21st May 1836

Eliza Fraser is shipwrecked off Australia

Eliza Fraser was shipwrecked on a reef off the coast of Australia and, after taking to a longboat, landed on the island of K’gari. She had sailed to the southern hemisphere with her husband, Captain James Fraser, and his crew on a brig called the Stirling Castle. The pair had left their children at home in Orkney.

Although some sources say the ship was wrecked on 22 May, The Pilot or Sailors’ Magazine of November 1837 records the wreck as having occurred on 21 May 1836, and it reported in some detail Eliza Fraser’s account of what happened.

After [the crew] had been on shore some time a great number of the natives were observed, and Mr. Fraser suggested giving themselves up quietly to the natives, as they were entirely defenceless , and of course already in their power. They had scarcely time to make the suggestion when several tribes came down upon them, one of which immediately captured Captain Fraser; another tribe took Mr. Brown, and a third Mr. Baxter. The natives would not allow Mrs. Fraser to go with either of them, and left her alone upon a sandy beach; and the next morning a number of old women, with some children, came down, and they gave Mrs. Fraser to understand that she must go with them, and carry one of the children upon her shoulders, which Mrs. Fraser of necessity complied with.

She told the magazine that she had not seen her husband again for three week but that when they were finally reunited he was being forced to drag around a heavy board. They were separated again and the next time she saw him, he had been speared in the shoulder for not having made sufficient progress. He died of his wound that night. Another member of the party, Mr Brown, was then burned to death, according to Eliza’s telling, from the feet upwards, for “showing some sign of dissatisfaction at the death of his captain”.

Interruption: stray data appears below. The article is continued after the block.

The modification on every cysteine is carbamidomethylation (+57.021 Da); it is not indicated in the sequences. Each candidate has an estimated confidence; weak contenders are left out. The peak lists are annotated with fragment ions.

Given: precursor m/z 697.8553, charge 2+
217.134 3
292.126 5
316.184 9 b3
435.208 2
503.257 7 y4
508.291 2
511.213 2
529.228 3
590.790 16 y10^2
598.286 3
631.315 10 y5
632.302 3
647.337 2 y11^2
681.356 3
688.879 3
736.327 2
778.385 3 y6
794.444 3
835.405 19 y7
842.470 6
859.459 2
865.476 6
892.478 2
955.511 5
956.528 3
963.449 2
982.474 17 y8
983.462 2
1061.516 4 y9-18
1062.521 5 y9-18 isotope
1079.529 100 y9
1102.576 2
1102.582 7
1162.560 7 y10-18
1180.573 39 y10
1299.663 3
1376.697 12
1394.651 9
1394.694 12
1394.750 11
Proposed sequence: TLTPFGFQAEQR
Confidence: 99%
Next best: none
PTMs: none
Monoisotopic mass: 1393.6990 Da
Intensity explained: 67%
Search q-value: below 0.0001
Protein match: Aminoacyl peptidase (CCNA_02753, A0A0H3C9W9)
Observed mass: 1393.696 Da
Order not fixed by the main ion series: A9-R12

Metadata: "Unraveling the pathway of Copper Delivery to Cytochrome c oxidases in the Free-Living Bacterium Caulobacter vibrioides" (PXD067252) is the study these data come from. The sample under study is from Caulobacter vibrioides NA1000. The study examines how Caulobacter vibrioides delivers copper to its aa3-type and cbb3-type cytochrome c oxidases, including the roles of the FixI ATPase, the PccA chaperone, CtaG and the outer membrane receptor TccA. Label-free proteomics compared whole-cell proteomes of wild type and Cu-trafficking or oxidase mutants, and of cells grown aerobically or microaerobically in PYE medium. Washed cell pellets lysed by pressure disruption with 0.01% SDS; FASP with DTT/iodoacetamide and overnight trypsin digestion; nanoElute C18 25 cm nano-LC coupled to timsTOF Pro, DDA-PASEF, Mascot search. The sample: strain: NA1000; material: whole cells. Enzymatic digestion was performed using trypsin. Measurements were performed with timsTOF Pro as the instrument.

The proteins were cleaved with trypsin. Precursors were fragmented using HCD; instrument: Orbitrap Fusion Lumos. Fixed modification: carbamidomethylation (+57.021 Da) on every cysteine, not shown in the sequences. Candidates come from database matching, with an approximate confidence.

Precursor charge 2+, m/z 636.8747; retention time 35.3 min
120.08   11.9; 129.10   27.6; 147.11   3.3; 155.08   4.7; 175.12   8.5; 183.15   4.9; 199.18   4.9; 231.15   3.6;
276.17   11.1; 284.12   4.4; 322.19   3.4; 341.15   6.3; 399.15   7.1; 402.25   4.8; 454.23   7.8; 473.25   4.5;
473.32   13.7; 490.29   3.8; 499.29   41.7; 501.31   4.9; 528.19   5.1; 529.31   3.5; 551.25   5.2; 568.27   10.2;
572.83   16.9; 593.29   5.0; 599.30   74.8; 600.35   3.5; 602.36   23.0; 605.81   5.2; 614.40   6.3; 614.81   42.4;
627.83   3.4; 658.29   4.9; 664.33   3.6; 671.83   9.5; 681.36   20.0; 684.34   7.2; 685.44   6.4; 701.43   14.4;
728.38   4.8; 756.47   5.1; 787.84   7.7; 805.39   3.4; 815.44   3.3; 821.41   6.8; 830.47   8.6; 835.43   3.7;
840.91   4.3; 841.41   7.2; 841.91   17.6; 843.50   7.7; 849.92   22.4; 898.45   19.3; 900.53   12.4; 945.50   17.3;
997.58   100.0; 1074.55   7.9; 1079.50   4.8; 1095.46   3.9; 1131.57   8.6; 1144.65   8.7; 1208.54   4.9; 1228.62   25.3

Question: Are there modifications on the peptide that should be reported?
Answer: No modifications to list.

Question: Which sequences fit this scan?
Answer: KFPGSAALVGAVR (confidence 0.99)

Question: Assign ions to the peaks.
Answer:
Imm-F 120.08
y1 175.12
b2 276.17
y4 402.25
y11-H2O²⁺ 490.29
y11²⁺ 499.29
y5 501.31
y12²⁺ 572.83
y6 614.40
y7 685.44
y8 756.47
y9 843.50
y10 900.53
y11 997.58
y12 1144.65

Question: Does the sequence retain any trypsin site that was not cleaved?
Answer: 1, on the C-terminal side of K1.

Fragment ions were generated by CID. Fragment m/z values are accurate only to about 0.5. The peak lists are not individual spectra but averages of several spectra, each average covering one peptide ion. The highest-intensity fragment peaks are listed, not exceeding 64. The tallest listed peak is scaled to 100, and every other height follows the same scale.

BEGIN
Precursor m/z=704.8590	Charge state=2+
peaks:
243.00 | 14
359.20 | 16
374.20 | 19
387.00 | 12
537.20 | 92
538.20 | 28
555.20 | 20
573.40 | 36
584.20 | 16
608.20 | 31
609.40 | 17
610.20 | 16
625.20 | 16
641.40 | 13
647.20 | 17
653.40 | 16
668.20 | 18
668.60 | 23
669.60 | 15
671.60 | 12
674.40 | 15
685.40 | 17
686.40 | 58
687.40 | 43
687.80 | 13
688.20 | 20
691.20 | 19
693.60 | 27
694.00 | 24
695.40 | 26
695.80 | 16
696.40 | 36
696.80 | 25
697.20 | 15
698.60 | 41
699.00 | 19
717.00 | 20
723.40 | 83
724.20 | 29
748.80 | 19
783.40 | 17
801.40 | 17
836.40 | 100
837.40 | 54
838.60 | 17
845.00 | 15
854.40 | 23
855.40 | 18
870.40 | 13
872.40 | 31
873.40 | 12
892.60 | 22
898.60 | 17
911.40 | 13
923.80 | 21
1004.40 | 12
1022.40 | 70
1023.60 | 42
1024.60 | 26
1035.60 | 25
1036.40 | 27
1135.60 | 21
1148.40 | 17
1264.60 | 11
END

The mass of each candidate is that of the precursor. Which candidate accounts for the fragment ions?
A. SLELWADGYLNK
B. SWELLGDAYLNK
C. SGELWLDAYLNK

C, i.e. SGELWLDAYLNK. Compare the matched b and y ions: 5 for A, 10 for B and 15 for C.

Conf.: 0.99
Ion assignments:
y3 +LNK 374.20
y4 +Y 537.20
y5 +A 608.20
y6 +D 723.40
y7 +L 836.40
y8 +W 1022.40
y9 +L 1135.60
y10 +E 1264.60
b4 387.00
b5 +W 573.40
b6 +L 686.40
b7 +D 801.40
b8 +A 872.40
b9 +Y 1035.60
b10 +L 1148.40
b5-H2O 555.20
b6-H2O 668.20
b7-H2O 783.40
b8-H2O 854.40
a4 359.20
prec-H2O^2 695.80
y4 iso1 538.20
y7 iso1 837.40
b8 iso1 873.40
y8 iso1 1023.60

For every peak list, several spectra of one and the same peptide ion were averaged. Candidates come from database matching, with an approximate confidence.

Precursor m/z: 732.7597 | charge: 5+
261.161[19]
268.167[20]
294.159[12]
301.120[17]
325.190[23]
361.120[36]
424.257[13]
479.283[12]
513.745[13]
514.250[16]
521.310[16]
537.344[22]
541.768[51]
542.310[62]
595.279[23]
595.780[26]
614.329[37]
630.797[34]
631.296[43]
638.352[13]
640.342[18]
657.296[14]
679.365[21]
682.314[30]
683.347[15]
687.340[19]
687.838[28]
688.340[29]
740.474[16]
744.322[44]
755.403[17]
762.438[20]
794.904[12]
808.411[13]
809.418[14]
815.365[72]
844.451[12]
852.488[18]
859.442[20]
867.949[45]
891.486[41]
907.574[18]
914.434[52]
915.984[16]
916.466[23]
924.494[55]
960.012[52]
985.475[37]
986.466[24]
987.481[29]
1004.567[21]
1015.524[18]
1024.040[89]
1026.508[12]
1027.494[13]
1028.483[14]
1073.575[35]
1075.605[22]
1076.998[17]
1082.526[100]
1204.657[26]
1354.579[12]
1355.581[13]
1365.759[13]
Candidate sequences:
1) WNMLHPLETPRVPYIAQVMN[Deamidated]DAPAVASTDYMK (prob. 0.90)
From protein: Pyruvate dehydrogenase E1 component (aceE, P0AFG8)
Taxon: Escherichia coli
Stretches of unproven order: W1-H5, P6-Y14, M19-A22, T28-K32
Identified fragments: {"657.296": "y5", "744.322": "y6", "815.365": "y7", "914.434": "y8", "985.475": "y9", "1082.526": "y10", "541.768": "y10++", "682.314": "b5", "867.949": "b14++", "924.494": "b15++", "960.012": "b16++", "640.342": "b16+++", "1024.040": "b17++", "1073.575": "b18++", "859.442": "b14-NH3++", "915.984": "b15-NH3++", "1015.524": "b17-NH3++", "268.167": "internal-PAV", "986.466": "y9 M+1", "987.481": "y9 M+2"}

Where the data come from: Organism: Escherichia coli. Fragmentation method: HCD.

It is difficult to know for sure what happened on the island, and there have been suggestions that Eliza Fraser may have exaggerated her stories (or possibly made them up) in the hope of making a living from them after returning to Britain. For example, it has also been said that when the party landed on K’gari, they split up and went in opposite directions, with the group that didn’t include Eliza finding assistance almost right away.

Eliza was rescued around six weeks after arriving on K’gari, and the island, which is now a World Heritage-listed site, was renamed Fraser island in 1847, despite having by then been inhabited for thousands of years. It regained its original name in 2023.



Other events that occured in May

FREE Scotland history newsletter

Don't miss our weekly update on Scotland's fascinating history. We promise never to sell your data to anyone else, and there's a super-easy unsubscribe link on the bottom of each email so you can leave whenever you want.